Wednesday, July 28, 2010

Good Parental Advice

"Is gettin' a gun out fast important, Pa?"
"Sometimes, boy. But more important is hittin' what you're aiming at."

-William Johnstone in "Creed of the Mountain Man"

Autumn Update

Lot's of Autumn-ness going on here. Deer season is in full swing, opening day of sheep season is 13 days away, and our little girl keeps getting sweeter every day. I heard some grandmas were having withdrawls so I got some more pics up on flickr.

I never would have guessed 10 years ago that I would someday be the proud owner of a cheap plastic kiddie pool. It was worth the too much money. Autumn loves it. We just about had to force her to quit playing even as she shivered as the evening cooled.

Haz-mat Autumn. If you wait for nice weather in SE you'll never get to use your awesome full body rain slicker.

We spent a Sunny Sunday at the beach last week. Fun.

Deer Hunting 2010 Trip #1

Saturday, July 17, 2010

One Year Later, A Real Haircut

July 15, 2010 I like to call this hair "Stayin' Alive"

July 16, 2010 I call this hair "Black Hawk Down"

Stay Hydrated

I can tell the Grandmas are getting restless for some new pics. Check them out at flickr.

Tuesday, July 13, 2010

I Have a Cool Job #9 "More Deer"

Part of the fawn mortality study is capturing and collaring a number of does as well. We capture does by "hunting" them. Literally, I even wear my camo sometimes. With a dart gun we quietly slip into a likely spot. One person is usually the caller and the other the shooter. Does come to a call very eagerly in early spring. We have to call them in to within about 15 yards to get an accurate shot with the dart. The darts are equipped with telemetry equipment so we can track down the deer once the drugs have taken effect. The doe is fitted with a radio collar, ear tags and a transmitter is implanted vaginally. This allows us to know when she has given birth. How do we know she will give birth? Because we also check out the fawns in utero with a portable ultrasound machine. Is that slick or what?

Monday, July 5, 2010

I Have a Cool Job #6 "More Bears"

Here are some nice shots of some of my customers. I also want to note for my mom that these bears are the non-aggressive sub-species, perfectly safe to work with.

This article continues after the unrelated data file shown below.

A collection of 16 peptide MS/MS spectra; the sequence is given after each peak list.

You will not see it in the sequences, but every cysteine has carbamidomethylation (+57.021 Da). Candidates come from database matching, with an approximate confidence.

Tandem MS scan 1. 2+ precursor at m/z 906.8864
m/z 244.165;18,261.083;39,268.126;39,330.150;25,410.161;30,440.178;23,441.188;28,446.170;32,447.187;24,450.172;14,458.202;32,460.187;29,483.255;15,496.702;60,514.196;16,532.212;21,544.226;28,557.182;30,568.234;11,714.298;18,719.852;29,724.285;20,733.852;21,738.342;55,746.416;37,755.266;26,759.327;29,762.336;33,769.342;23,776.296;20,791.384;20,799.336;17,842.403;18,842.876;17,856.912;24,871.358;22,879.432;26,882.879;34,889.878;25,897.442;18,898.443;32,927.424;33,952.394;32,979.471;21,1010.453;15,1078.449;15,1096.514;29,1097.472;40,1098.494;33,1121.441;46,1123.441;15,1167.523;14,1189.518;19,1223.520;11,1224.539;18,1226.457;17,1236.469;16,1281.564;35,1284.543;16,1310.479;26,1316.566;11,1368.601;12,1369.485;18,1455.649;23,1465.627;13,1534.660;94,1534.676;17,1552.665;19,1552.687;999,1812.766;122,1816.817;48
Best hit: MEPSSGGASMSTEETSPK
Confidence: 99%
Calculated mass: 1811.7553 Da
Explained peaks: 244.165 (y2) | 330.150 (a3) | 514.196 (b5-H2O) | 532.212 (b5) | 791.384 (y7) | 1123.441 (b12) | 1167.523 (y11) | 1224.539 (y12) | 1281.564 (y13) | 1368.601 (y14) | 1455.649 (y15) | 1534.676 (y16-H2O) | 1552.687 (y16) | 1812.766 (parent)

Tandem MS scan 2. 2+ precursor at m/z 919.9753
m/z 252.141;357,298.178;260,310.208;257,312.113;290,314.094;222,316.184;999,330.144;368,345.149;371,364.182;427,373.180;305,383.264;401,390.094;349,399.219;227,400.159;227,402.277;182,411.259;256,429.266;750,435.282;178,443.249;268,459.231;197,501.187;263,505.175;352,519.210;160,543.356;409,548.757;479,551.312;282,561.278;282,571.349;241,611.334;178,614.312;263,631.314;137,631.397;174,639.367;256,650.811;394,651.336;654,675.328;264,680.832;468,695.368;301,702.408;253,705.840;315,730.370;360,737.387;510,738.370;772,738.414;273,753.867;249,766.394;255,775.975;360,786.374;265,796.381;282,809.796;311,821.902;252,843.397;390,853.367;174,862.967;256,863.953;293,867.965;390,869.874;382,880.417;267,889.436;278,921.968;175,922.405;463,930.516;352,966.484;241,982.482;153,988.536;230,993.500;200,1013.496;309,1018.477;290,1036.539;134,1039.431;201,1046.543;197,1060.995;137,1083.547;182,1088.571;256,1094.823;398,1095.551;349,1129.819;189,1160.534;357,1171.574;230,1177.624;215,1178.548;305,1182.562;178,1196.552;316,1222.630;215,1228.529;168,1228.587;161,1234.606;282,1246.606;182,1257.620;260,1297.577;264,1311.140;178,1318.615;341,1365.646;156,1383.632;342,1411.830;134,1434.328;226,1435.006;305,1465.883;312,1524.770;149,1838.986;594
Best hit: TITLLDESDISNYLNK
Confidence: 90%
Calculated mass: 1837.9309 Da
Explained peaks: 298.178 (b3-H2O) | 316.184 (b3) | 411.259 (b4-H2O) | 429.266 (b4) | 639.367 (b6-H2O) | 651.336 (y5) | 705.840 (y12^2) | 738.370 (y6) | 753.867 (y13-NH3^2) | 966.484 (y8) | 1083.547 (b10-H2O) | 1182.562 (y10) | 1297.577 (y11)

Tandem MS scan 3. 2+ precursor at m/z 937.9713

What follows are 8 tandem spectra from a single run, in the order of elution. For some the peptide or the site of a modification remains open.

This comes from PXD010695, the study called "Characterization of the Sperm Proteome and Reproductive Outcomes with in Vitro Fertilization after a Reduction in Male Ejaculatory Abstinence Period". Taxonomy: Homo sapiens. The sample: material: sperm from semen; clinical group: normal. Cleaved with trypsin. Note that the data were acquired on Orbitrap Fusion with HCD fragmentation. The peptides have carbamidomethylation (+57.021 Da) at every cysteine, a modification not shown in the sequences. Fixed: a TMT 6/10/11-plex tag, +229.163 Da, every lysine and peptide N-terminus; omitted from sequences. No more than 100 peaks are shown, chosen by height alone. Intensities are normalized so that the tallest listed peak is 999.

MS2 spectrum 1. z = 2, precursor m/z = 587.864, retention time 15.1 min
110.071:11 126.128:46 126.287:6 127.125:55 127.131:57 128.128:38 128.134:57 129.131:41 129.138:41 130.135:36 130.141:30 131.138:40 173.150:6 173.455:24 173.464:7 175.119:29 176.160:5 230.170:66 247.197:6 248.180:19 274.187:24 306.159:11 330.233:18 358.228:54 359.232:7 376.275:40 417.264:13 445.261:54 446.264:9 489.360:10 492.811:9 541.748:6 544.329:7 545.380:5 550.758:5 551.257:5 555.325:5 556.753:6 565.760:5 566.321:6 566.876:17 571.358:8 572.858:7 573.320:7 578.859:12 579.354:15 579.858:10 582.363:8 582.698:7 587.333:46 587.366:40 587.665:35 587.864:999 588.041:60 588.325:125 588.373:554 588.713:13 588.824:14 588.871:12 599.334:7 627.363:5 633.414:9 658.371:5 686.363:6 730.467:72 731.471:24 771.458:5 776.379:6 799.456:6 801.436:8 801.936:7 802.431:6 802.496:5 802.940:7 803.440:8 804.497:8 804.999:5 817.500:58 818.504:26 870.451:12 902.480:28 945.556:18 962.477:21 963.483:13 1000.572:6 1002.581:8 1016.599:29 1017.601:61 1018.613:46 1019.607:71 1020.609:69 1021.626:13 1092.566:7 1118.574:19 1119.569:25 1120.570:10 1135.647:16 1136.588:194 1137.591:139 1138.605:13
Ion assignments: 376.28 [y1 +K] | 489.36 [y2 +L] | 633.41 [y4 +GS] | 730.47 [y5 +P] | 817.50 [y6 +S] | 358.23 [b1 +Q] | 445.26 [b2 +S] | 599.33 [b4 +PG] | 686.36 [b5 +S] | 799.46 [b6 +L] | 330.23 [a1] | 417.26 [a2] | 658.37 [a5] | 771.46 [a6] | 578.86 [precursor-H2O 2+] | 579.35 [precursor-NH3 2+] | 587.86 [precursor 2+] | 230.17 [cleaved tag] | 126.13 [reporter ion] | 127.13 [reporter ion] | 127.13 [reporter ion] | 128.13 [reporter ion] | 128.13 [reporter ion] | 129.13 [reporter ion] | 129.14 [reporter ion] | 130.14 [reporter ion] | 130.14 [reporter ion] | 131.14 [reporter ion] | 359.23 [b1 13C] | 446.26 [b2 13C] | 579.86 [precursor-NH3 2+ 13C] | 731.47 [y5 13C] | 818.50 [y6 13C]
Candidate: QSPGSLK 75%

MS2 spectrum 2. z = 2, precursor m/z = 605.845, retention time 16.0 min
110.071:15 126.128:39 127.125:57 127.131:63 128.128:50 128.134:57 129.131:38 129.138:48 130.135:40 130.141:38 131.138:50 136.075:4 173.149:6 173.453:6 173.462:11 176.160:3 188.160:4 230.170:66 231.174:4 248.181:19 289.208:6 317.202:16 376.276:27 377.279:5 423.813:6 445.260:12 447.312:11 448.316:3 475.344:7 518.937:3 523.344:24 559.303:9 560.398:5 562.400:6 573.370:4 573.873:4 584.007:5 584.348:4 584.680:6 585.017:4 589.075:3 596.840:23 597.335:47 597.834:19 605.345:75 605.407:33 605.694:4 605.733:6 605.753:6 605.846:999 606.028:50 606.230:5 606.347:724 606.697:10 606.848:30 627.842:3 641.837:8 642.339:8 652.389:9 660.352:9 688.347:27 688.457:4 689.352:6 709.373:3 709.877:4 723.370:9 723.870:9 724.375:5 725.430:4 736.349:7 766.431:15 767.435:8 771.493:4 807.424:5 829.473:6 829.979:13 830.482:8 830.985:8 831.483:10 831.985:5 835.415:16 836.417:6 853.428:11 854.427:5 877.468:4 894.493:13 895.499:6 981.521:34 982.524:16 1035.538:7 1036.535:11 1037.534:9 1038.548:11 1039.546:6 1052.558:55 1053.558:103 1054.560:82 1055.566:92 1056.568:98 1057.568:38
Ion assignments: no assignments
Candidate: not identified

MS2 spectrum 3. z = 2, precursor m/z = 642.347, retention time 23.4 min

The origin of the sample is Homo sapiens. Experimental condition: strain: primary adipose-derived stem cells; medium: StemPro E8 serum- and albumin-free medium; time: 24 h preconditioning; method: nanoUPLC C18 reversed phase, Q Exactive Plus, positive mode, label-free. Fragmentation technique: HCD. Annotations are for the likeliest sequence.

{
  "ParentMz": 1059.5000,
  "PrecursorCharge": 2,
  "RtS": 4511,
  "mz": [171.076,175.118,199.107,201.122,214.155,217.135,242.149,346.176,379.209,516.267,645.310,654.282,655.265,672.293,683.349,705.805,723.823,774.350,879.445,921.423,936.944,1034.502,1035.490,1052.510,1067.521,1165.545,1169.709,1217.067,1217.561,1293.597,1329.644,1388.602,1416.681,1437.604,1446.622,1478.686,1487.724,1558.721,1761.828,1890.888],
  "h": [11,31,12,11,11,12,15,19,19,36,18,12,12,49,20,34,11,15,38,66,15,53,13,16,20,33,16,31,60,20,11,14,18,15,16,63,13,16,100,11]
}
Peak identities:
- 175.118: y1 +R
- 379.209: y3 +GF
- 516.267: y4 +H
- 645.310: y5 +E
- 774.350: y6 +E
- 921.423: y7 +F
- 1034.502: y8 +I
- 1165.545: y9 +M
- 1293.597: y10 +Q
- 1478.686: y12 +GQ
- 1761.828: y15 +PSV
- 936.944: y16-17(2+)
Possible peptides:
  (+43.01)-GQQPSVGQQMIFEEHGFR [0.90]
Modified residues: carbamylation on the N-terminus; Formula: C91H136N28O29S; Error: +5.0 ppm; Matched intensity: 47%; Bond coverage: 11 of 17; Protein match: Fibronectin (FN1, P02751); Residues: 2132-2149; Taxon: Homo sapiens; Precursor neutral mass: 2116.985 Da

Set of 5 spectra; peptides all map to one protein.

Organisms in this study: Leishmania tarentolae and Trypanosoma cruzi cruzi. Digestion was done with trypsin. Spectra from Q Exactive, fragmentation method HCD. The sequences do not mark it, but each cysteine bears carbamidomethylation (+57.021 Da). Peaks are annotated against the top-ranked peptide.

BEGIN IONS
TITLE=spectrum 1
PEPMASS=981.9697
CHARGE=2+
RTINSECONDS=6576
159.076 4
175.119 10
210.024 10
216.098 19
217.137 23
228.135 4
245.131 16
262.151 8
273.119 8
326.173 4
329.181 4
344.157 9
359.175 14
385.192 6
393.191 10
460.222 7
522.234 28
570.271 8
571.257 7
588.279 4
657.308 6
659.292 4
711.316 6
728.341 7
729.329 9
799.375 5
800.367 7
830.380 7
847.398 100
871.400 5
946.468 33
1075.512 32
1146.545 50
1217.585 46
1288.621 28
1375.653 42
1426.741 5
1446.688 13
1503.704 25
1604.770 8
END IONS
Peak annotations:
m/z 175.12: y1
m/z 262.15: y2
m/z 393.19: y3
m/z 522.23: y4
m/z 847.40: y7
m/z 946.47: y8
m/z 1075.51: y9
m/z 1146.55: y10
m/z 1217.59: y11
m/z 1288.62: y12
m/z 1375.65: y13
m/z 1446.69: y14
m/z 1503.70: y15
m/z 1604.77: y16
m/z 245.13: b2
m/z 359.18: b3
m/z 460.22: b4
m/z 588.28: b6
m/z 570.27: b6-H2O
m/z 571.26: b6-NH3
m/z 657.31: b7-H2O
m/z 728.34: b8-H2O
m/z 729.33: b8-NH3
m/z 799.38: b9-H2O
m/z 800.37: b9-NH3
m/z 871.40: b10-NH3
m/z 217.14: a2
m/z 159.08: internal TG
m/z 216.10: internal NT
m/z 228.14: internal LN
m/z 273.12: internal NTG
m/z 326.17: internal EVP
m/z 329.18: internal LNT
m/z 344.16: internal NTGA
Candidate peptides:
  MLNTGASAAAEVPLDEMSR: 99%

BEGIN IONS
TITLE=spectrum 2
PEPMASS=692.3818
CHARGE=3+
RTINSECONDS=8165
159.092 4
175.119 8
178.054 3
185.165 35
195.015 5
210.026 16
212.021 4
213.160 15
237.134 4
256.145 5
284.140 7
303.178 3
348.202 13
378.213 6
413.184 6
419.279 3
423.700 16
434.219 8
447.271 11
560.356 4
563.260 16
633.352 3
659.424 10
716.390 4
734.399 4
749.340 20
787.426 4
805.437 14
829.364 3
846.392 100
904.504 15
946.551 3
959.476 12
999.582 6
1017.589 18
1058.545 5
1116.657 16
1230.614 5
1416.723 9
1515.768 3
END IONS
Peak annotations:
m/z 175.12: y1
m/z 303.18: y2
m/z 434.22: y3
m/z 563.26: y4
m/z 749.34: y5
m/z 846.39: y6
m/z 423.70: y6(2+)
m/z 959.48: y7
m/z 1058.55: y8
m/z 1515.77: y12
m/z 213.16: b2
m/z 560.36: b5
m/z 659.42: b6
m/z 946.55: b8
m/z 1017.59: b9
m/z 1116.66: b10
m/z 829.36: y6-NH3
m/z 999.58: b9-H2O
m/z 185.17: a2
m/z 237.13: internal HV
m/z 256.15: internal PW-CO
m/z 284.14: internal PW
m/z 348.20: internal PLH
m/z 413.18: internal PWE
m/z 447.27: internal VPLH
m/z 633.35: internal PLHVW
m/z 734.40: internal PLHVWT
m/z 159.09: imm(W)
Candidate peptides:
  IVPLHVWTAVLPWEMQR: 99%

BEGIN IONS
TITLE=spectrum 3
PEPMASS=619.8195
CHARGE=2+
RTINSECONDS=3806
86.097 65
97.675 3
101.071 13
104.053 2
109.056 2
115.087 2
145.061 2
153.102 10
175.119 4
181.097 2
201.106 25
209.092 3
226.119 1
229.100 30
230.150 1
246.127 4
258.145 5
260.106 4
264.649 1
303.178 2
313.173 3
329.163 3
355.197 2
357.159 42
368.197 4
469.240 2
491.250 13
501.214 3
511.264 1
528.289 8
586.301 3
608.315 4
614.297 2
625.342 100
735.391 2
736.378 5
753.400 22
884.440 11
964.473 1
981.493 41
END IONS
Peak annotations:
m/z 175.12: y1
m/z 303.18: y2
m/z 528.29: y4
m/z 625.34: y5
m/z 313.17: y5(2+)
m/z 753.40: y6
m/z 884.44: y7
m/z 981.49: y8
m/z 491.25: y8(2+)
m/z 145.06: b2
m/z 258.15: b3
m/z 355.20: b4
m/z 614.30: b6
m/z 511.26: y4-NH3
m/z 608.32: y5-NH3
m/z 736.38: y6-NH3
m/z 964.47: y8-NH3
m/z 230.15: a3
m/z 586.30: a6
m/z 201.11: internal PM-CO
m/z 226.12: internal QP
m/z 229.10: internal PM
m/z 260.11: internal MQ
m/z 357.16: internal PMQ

I Have a Cool Job #5 "Bears"

My main project at right now is collaring black bears. Having never been a trapper, it was a very steep learning curve to go from no experience to live-trapping bears. But I'm getting it down and have been pretty successful recently. Here is a typical set. The area is baited for a few days prior to trapping with an array of foods and scents to get a bear in the area. The bucket is then set up with a spring. A goodie is placed on the trigger of the spring. When the bear reaches into the bucket and tugs on the snack the spring cinches a cable down around its wrist. You can see I have remote transmitters set. These tell me when the spring has been tripped so I can go check for a catch.

Once caught I have to shoot the bear with a dart to deliver the drugs that make handling the bears possible. It can be pretty exciting to walk in on a bear tethered by only a 3/16" cable. In this pic the bear is getting pretty sleepy.

Getting sleepier. This is just moments before it conked out and slid out of the tree onto the ground.

Just about got this bear wrapped up and ready for release.

Here she is groggily waking up from her nap and all blinged out.

Saturday, July 3, 2010

I Have a Cool Job #4 "Fawns"

One of the current projects we have going on the island is a fawn mortality study. A graduate student is collaring does and fawns. I've had the opportunity to help. Once collared the fawns are monitored to see how many survive and why the others are dying. Hate to say it, but this fawn has already been a bear snack.

Some of the fawns are a lot better at hiding than others. Here's one that stands a good chance of survival.

This one...not so much.

It sure is photogenic though.

I Have a Cool Job #3 "Cubs"

After an unsuccessful day of trapping bears a co-worker and I were heading home when we spotted a mom and two cubs in a clear cut near the highway. I stopped the truck and we bailed out to chase the cubs up a tree, with the hope of keeping mom around long enough to dart her. In other words, purposely putting ourselves between a mom and her cubs. The plan worked perfectly except for the dart deciding to fly a different direction than I had intended.

Here's a cub I spotted in the forest. It scampered up a tree as well, giving me some good photo ops. Mom was no where to be found.

Here's a close-up.